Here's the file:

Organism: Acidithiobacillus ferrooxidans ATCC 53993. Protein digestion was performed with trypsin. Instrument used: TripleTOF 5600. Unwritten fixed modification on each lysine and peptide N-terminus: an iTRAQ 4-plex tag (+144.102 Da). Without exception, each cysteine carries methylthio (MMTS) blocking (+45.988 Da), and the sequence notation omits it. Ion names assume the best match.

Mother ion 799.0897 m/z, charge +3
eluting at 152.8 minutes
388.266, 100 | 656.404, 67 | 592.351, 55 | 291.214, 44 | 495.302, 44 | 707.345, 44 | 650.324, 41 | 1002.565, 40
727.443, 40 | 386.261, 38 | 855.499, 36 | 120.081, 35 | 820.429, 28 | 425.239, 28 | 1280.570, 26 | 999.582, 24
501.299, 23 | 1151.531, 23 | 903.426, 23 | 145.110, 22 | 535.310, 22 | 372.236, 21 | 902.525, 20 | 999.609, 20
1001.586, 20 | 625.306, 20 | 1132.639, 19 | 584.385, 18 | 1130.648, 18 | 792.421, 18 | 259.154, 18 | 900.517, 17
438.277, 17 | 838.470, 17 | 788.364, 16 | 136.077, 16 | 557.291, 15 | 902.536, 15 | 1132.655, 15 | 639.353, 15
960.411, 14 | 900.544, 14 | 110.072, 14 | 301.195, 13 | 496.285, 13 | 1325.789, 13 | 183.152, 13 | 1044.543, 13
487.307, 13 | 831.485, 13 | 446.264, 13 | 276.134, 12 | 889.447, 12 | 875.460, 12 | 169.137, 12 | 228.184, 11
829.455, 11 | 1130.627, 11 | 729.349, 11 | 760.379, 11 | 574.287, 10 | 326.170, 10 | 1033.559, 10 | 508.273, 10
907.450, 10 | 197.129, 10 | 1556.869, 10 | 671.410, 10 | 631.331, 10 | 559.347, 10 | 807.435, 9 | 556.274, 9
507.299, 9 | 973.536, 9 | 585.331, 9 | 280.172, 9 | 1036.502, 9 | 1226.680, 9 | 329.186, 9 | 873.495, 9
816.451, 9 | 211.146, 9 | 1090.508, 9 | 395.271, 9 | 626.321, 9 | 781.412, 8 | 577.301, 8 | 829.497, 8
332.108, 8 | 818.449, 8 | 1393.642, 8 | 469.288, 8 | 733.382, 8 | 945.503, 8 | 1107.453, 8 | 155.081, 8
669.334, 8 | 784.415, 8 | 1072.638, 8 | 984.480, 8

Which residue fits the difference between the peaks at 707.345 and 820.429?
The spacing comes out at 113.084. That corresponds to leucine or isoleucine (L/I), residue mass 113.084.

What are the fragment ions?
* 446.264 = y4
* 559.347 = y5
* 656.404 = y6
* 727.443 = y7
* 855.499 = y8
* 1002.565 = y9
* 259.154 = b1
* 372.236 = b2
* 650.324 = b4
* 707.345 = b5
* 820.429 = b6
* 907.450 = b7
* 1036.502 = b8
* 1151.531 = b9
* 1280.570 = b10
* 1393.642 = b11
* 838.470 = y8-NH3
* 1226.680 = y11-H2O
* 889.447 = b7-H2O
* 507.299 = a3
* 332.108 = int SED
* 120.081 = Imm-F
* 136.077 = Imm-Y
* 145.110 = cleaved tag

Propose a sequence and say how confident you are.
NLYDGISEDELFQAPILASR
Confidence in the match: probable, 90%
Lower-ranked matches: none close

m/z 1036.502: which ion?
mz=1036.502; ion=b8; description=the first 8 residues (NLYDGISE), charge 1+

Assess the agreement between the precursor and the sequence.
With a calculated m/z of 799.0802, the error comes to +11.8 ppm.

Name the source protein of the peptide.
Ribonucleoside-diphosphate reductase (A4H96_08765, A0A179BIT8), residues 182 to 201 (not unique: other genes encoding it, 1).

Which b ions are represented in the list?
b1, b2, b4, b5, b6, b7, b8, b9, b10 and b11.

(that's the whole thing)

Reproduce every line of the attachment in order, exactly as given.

Organism: Acidithiobacillus ferrooxidans ATCC 53993. Protein digestion was performed with trypsin. Instrument used: TripleTOF 5600. Unwritten fixed modification on each lysine and peptide N-terminus: an iTRAQ 4-plex tag (+144.102 Da). Without exception, each cysteine carries methylthio (MMTS) blocking (+45.988 Da), and the sequence notation omits it. Ion names assume the best match.

Mother ion 799.0897 m/z, charge +3
eluting at 152.8 minutes
388.266, 100 | 656.404, 67 | 592.351, 55 | 291.214, 44 | 495.302, 44 | 707.345, 44 | 650.324, 41 | 1002.565, 40
727.443, 40 | 386.261, 38 | 855.499, 36 | 120.081, 35 | 820.429, 28 | 425.239, 28 | 1280.570, 26 | 999.582, 24
501.299, 23 | 1151.531, 23 | 903.426, 23 | 145.110, 22 | 535.310, 22 | 372.236, 21 | 902.525, 20 | 999.609, 20
1001.586, 20 | 625.306, 20 | 1132.639, 19 | 584.385, 18 | 1130.648, 18 | 792.421, 18 | 259.154, 18 | 900.517, 17
438.277, 17 | 838.470, 17 | 788.364, 16 | 136.077, 16 | 557.291, 15 | 902.536, 15 | 1132.655, 15 | 639.353, 15
960.411, 14 | 900.544, 14 | 110.072, 14 | 301.195, 13 | 496.285, 13 | 1325.789, 13 | 183.152, 13 | 1044.543, 13
487.307, 13 | 831.485, 13 | 446.264, 13 | 276.134, 12 | 889.447, 12 | 875.460, 12 | 169.137, 12 | 228.184, 11
829.455, 11 | 1130.627, 11 | 729.349, 11 | 760.379, 11 | 574.287, 10 | 326.170, 10 | 1033.559, 10 | 508.273, 10
907.450, 10 | 197.129, 10 | 1556.869, 10 | 671.410, 10 | 631.331, 10 | 559.347, 10 | 807.435, 9 | 556.274, 9
507.299, 9 | 973.536, 9 | 585.331, 9 | 280.172, 9 | 1036.502, 9 | 1226.680, 9 | 329.186, 9 | 873.495, 9
816.451, 9 | 211.146, 9 | 1090.508, 9 | 395.271, 9 | 626.321, 9 | 781.412, 8 | 577.301, 8 | 829.497, 8
332.108, 8 | 818.449, 8 | 1393.642, 8 | 469.288, 8 | 733.382, 8 | 945.503, 8 | 1107.453, 8 | 155.081, 8
669.334, 8 | 784.415, 8 | 1072.638, 8 | 984.480, 8

Which residue fits the difference between the peaks at 707.345 and 820.429?
The spacing comes out at 113.084. That corresponds to leucine or isoleucine (L/I), residue mass 113.084.

What are the fragment ions?
* 446.264 = y4
* 559.347 = y5
* 656.404 = y6
* 727.443 = y7
* 855.499 = y8
* 1002.565 = y9
* 259.154 = b1
* 372.236 = b2
* 650.324 = b4
* 707.345 = b5
* 820.429 = b6
* 907.450 = b7
* 1036.502 = b8
* 1151.531 = b9
* 1280.570 = b10
* 1393.642 = b11
* 838.470 = y8-NH3
* 1226.680 = y11-H2O
* 889.447 = b7-H2O
* 507.299 = a3
* 332.108 = int SED
* 120.081 = Imm-F
* 136.077 = Imm-Y
* 145.110 = cleaved tag

Propose a sequence and say how confident you are.
NLYDGISEDELFQAPILASR
Confidence in the match: probable, 90%
Lower-ranked matches: none close

m/z 1036.502: which ion?
mz=1036.502; ion=b8; description=the first 8 residues (NLYDGISE), charge 1+

Assess the agreement between the precursor and the sequence.
With a calculated m/z of 799.0802, the error comes to +11.8 ppm.

Name the source protein of the peptide.
Ribonucleoside-diphosphate reductase (A4H96_08765, A0A179BIT8), residues 182 to 201 (not unique: other genes encoding it, 1).

Which b ions are represented in the list?
b1, b2, b4, b5, b6, b7, b8, b9, b10 and b11.